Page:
It might come as a surprise to many of you, but there is a booming market of buying and selling zero-day exploits of popular software and operating systems. An exclusive zero-day hack for iOS could get you anywhere in between $100,000 to $250,000.
According to reports in Forbes, any resourceful hacker today has an option to sell zero-day exploits to government agencies via middlemen like Bangkok based 'the Grugq'. For those of you not familiar with the term 'zero-day hack', it is basically a software hack that tries to exploit security vulnerabilities, which are unknown to others or the developer of software in question.
Traditionally, hackers would tell about a security vulnerability to the original software developer, or present it at a security conference or even participate in zero-day initiatives by software firm and earn $5,000-$10,000. But, within last year the market of selling the hacks to government spy agencies has grown many folds and there are suddenly deals worth millions going around all over.
Forbes report mentions that Grugq, who has started working as a middleman last year itself, is already on track to earn a million in revenue this year, thanks to the 15 percent that he gets on every deal.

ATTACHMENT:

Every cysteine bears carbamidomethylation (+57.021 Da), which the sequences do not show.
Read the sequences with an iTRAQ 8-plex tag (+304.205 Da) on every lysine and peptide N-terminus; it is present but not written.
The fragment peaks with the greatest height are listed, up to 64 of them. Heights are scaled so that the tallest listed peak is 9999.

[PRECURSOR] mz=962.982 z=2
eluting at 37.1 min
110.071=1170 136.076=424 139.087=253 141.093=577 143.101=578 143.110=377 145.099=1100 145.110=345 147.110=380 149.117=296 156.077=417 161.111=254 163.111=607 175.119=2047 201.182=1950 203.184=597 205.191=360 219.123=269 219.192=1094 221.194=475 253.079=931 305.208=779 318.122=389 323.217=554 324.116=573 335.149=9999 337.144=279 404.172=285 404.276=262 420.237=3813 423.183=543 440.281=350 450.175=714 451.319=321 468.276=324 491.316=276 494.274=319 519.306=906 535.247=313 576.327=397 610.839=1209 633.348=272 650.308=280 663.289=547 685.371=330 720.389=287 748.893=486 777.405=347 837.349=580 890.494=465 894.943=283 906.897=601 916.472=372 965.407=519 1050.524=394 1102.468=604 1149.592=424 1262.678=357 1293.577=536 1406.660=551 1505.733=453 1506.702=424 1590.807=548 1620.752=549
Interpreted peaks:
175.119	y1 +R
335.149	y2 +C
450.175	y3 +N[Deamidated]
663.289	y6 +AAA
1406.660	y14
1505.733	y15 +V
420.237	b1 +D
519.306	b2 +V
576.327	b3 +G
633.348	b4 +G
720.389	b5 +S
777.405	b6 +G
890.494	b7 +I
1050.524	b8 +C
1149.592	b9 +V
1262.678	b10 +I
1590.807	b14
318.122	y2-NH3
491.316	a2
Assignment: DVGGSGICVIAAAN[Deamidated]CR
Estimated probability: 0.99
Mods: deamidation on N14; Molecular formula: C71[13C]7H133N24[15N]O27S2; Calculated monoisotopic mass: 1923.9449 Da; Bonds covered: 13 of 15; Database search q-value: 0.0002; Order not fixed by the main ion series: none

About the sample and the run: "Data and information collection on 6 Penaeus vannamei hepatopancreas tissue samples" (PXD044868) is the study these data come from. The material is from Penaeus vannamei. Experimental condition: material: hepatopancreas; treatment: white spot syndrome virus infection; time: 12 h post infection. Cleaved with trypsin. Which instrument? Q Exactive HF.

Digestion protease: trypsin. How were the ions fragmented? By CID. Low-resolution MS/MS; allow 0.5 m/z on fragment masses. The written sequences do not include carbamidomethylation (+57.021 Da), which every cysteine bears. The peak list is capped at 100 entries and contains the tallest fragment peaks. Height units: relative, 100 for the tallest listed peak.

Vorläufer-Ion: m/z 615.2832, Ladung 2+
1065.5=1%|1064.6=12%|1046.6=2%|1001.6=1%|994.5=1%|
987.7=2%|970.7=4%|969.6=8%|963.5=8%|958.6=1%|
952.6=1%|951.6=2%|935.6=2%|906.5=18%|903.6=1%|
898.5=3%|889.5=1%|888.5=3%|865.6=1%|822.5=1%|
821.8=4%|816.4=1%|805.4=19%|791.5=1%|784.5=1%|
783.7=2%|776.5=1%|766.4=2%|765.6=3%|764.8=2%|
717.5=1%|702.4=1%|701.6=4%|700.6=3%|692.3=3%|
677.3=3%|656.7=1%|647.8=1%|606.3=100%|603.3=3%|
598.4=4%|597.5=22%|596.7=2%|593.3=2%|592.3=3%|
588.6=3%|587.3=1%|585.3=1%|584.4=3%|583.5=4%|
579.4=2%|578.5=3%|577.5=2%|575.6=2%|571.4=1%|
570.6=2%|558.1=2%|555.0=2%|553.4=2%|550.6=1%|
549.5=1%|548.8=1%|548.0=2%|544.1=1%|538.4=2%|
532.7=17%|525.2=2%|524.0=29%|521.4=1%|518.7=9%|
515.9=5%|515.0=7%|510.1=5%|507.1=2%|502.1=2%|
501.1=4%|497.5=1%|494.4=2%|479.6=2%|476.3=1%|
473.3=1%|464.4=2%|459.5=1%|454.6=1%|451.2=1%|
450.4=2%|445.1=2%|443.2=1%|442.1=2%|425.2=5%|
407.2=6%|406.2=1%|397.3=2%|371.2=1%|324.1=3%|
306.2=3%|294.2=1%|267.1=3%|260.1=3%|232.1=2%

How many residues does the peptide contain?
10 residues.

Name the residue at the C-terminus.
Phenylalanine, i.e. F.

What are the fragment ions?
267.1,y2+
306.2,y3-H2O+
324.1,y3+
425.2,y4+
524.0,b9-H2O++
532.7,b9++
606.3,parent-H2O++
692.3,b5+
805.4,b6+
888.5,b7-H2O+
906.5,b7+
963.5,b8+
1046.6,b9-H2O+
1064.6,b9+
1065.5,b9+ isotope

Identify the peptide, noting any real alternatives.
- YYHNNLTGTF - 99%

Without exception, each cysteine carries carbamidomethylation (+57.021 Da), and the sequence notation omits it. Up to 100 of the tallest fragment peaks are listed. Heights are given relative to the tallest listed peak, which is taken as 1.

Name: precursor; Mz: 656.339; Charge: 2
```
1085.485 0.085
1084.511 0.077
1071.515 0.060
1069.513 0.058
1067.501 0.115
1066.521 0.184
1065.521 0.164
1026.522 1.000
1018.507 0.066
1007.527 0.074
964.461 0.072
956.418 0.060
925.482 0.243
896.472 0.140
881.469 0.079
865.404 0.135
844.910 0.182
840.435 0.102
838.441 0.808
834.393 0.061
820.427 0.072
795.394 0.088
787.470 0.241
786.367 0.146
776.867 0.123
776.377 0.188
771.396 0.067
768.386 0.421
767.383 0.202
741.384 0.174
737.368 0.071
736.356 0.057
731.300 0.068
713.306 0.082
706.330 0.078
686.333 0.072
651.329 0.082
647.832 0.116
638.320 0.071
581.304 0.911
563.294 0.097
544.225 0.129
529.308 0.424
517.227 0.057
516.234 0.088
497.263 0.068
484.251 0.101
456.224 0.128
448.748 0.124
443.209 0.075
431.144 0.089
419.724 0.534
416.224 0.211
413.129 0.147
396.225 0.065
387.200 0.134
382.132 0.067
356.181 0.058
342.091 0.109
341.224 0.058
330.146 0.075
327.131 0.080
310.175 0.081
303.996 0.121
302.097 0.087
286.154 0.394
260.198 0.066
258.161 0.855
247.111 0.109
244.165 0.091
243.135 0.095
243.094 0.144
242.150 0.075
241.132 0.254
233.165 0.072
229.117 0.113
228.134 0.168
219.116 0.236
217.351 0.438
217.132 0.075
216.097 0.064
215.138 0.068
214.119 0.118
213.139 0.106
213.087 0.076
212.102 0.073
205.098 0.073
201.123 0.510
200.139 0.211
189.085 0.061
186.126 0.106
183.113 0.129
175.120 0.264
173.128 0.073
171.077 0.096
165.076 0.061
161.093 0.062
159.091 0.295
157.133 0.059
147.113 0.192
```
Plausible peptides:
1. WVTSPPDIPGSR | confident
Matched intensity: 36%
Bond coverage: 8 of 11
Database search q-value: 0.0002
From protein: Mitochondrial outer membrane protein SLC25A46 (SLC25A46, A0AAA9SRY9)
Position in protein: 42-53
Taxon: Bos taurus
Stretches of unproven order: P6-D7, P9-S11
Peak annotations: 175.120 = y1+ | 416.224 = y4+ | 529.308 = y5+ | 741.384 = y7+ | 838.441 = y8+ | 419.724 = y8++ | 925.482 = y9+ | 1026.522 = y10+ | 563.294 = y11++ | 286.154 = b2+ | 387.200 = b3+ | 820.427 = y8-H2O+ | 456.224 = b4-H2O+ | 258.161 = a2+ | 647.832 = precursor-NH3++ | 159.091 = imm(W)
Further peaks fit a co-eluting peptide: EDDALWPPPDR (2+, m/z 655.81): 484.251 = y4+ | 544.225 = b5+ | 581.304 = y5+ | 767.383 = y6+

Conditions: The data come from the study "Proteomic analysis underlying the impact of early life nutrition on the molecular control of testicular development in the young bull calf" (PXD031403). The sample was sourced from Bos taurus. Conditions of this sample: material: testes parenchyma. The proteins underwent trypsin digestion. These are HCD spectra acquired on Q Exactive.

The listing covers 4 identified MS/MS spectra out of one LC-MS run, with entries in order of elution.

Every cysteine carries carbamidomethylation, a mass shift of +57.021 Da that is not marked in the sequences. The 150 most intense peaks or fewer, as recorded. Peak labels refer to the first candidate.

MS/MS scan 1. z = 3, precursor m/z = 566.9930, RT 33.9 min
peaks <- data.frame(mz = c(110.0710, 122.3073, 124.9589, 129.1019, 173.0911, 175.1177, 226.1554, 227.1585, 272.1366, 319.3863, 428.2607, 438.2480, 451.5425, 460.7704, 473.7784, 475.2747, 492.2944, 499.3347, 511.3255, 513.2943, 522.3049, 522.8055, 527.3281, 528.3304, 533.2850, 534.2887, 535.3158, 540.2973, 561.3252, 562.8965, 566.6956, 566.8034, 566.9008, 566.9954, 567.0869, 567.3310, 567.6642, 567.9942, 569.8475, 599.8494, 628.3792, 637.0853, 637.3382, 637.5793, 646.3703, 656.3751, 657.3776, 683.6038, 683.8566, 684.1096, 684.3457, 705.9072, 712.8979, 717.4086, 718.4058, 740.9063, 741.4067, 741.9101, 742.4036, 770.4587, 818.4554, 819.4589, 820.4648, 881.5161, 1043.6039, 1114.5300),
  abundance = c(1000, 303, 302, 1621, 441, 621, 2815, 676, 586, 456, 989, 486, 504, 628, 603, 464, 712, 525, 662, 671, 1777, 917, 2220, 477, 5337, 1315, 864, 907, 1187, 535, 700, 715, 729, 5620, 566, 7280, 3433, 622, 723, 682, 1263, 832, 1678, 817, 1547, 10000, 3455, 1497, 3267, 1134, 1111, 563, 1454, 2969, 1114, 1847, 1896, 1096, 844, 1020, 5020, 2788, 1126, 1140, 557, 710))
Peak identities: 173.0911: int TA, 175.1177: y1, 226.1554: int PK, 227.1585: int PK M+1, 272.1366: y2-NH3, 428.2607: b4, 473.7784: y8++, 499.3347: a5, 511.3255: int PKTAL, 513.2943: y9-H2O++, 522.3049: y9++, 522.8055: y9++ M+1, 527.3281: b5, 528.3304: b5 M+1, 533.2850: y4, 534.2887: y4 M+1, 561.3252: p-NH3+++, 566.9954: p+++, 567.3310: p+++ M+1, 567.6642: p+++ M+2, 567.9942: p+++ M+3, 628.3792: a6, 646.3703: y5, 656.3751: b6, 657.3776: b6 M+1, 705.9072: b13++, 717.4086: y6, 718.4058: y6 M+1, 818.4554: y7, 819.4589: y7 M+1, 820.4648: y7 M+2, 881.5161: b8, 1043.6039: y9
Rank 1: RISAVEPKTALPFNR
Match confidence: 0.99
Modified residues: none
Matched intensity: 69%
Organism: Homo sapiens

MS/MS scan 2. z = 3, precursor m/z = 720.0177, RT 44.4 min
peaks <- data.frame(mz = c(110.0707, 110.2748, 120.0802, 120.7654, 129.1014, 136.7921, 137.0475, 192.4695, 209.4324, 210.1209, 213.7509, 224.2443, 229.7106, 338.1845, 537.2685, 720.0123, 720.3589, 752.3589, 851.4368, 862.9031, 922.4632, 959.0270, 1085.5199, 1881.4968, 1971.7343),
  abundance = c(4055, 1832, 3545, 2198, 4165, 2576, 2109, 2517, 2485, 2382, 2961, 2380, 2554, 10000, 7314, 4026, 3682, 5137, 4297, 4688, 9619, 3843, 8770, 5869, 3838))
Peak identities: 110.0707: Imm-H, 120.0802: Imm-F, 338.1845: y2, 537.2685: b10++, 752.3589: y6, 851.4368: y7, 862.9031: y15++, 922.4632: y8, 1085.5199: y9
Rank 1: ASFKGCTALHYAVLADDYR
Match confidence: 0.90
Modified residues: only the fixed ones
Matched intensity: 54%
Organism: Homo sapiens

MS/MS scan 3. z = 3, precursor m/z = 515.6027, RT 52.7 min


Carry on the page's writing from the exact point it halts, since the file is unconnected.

While $250,000 for a security exploit might sound like a lot but it requires the hack to be exclusive, work on the latest version of the software and should be unknown to the developer of that particular software. The deal money is sometime paid in instalments, with instalments depending on the hack not getting patched by the original software developer.
Not every hack is worth hundreds of dollars; the price of an exploit is dependent on the popularity of software in question as well as difficulty to crack it. For example an iOS hack is most costly because of the tougher security measures taken by Apple than Android hacks, which are often developed by agencies in-house only.
The middlemen like Grugq prefer selling the hacks to western or European governments, mainly because they pay more than others and there is a huge competition in markets like China from home-grown hackers. Selling to government agencies is also considered safer because deals with mafia or other shady organisations can go south anytime.
Grugq is not alone; there are many other individuals and firms in the business of buying and selling software exploits.
As you would expect, there are individuals and organisations that are vocal against these practices, one of the prominent ones being Chris Soghoian of Open Society Foundations. He has even termed hackers selling exploits to spy agencies as 'the modern day merchants of death' selling 'bullets of cyberwar'.